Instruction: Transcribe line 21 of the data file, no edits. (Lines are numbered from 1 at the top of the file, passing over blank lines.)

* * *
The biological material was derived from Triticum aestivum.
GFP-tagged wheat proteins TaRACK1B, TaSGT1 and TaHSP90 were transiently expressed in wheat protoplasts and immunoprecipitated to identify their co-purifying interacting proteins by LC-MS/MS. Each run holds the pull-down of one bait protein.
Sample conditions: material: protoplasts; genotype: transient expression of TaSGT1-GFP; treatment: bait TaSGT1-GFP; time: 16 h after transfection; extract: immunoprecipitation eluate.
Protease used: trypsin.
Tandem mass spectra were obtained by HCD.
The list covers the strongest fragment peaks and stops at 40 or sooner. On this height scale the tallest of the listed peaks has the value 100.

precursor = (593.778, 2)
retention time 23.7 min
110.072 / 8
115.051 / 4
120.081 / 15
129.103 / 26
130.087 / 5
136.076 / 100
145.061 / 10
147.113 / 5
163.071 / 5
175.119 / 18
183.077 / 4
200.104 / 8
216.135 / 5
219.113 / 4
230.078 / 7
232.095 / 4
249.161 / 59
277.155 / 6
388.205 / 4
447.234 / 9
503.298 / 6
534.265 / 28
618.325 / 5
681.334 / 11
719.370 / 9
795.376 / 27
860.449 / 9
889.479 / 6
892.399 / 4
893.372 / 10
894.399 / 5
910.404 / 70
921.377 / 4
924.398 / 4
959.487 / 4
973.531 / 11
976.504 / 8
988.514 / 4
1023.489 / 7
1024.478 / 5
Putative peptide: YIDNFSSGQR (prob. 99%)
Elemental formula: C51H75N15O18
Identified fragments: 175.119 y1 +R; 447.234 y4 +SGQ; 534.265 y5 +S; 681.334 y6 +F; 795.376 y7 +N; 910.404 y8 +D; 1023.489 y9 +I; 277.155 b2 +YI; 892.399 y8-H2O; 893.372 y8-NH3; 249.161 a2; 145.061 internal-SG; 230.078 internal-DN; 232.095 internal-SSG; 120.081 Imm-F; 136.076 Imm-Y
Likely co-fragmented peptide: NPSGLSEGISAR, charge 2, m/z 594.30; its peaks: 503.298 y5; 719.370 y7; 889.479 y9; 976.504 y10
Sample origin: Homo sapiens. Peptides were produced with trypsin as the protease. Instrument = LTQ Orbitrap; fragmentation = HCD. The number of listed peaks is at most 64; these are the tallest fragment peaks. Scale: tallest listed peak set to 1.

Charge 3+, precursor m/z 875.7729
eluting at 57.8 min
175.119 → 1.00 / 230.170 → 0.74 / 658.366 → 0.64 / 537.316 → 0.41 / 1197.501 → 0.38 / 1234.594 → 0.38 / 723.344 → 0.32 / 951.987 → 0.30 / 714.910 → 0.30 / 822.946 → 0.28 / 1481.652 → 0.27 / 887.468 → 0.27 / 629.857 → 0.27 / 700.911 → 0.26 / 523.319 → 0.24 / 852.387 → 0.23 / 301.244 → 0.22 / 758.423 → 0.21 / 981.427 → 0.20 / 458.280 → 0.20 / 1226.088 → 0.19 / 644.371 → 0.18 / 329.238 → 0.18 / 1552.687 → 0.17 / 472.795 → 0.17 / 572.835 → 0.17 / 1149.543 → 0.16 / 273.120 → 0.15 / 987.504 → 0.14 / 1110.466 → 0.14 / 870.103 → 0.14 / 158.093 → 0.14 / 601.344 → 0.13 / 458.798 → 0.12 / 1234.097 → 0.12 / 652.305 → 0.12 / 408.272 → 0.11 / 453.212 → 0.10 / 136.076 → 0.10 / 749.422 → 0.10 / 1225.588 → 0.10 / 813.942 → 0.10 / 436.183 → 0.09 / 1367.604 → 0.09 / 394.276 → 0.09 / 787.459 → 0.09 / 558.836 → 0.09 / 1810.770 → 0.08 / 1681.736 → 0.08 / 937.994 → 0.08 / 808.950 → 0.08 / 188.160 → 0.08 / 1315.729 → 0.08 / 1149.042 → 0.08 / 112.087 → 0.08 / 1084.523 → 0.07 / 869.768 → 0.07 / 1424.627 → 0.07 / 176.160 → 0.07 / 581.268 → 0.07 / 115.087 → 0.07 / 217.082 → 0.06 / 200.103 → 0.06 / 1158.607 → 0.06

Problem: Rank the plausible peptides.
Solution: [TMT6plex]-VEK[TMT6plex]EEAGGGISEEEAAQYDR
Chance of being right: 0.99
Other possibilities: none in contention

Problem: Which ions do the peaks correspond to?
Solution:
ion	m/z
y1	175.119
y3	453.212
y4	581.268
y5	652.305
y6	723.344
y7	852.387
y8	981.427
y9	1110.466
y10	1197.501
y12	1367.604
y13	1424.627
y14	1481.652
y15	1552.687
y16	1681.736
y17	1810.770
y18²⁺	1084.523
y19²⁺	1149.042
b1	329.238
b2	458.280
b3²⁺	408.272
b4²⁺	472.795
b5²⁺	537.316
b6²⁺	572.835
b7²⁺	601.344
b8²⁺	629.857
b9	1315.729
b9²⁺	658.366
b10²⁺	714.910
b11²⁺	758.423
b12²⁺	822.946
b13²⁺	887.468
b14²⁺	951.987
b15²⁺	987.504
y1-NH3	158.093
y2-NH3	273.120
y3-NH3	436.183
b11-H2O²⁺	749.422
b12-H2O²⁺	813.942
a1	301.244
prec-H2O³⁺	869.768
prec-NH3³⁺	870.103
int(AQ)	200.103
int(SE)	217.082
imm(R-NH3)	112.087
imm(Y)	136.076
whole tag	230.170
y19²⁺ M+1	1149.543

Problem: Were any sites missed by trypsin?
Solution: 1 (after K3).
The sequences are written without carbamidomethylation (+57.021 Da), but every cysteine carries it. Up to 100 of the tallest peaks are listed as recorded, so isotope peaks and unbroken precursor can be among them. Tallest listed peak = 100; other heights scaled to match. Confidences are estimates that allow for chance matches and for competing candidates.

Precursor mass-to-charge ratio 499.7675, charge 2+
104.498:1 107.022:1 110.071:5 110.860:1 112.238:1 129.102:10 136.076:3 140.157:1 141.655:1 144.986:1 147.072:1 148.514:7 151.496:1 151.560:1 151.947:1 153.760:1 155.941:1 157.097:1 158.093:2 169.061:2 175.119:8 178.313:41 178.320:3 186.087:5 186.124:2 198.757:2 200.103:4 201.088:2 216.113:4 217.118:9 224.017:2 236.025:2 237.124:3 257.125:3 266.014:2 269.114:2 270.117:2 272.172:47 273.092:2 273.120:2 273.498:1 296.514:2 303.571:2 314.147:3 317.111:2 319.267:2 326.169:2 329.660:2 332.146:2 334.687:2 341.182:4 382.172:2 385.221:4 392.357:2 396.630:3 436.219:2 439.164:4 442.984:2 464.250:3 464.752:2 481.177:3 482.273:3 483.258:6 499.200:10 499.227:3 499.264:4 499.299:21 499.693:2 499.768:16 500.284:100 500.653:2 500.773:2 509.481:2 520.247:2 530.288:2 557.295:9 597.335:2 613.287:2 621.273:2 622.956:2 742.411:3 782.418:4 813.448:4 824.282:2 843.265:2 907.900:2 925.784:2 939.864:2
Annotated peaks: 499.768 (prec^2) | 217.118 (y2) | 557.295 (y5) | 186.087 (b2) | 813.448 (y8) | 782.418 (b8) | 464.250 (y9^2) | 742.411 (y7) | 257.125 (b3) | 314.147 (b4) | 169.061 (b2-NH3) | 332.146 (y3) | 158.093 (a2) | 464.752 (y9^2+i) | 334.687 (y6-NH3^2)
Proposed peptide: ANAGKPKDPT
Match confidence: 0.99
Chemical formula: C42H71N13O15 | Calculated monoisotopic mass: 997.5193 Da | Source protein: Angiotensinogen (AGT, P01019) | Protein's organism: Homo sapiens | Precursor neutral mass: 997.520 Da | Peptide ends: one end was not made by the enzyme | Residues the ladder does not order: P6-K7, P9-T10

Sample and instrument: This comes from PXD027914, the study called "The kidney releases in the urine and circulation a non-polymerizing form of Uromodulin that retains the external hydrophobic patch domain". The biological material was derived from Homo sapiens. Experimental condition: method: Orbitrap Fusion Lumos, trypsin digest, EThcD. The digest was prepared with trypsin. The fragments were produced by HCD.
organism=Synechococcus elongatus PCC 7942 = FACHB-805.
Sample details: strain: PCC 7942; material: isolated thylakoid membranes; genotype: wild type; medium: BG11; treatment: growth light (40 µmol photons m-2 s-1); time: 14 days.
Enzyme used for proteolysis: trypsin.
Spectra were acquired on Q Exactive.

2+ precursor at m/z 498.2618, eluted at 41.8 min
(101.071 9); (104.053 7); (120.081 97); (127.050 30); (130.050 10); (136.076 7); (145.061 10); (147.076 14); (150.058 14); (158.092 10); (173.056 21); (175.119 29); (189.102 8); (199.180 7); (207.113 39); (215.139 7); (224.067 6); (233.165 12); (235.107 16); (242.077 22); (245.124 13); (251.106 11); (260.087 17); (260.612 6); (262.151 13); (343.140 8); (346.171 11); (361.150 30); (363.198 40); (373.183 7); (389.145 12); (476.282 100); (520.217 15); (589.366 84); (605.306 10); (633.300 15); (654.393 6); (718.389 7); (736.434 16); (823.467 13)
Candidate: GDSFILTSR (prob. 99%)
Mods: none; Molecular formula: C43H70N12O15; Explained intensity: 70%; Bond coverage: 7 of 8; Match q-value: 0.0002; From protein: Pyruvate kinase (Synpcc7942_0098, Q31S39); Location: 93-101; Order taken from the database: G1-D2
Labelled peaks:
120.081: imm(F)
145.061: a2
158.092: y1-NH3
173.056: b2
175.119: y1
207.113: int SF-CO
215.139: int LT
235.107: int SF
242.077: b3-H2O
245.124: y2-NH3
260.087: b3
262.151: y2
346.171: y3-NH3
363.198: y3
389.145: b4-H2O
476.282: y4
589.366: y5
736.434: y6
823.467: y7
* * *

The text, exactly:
216.135 / 5